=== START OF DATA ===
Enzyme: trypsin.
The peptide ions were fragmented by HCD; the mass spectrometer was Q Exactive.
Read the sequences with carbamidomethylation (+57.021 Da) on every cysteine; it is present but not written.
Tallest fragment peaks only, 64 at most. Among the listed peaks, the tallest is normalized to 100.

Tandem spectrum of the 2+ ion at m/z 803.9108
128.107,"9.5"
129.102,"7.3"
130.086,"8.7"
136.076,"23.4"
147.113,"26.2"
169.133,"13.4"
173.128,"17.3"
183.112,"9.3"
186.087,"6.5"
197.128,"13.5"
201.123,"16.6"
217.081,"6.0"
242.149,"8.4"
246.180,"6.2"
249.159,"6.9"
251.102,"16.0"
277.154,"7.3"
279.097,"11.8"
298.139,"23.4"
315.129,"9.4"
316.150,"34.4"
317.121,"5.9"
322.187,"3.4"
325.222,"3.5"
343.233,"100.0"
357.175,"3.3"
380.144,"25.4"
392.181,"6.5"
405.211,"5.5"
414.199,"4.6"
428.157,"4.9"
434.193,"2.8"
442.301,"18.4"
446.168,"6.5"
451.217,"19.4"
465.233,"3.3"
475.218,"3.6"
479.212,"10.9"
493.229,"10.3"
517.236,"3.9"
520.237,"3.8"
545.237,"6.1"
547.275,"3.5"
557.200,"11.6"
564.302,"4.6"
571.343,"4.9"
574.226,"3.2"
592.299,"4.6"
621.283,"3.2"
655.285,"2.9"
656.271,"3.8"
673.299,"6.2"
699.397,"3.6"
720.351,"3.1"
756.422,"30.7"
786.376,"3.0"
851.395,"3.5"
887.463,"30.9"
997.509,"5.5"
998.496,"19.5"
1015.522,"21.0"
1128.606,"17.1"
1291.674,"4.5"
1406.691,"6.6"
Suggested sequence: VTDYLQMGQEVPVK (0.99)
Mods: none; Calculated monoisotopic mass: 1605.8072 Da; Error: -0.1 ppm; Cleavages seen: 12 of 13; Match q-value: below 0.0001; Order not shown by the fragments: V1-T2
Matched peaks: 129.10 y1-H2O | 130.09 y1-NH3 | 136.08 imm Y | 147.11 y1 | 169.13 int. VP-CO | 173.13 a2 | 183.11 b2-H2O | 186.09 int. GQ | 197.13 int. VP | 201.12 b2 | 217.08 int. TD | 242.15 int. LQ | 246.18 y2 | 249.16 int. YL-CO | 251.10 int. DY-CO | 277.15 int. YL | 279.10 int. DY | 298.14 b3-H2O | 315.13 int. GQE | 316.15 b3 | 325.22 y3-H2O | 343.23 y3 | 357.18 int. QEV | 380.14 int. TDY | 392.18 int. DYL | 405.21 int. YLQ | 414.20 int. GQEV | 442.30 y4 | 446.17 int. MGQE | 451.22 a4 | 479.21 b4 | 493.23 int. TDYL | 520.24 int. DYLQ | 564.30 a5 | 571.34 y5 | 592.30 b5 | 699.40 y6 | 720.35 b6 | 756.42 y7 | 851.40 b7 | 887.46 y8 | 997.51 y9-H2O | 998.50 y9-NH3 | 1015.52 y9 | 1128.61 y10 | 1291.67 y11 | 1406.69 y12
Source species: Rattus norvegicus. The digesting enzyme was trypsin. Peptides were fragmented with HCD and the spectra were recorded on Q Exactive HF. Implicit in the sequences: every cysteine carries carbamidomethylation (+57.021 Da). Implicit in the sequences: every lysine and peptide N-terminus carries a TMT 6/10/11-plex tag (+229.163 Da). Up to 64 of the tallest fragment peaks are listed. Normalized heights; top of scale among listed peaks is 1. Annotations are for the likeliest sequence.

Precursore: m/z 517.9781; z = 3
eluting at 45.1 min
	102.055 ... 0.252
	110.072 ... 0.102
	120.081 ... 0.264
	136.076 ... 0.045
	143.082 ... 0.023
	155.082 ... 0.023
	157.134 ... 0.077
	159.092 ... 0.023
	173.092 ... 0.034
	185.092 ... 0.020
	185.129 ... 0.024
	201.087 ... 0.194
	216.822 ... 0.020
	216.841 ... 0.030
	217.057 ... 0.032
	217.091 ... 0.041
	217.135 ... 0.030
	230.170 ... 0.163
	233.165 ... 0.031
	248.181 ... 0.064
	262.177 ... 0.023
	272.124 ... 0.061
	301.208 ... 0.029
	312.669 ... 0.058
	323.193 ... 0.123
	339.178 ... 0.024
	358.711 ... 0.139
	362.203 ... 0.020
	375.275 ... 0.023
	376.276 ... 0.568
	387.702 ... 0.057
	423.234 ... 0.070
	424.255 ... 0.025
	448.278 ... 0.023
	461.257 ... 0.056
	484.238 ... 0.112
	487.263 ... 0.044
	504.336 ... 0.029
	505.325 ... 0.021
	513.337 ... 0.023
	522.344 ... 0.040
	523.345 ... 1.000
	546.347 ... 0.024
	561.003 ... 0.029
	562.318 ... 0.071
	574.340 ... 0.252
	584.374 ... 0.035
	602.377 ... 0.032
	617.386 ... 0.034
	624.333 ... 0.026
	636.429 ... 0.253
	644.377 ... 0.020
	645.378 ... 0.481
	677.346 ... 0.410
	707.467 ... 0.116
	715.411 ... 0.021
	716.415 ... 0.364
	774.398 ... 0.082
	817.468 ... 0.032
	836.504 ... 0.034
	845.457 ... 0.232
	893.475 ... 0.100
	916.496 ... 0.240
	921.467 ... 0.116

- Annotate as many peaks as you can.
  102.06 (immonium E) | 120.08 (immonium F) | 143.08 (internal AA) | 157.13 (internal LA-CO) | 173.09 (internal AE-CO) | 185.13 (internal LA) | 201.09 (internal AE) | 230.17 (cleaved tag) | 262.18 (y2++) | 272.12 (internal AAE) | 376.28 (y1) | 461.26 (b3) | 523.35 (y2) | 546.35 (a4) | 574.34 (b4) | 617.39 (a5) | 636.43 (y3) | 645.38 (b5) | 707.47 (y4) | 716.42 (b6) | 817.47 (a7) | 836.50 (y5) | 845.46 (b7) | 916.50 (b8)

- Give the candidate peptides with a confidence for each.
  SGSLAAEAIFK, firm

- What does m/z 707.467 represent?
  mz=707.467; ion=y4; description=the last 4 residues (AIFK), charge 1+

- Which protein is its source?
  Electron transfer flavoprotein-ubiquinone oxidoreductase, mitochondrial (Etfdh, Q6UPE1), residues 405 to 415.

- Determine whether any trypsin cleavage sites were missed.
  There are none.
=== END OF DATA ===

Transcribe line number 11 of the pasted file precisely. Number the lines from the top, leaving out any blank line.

169.133,"13.4"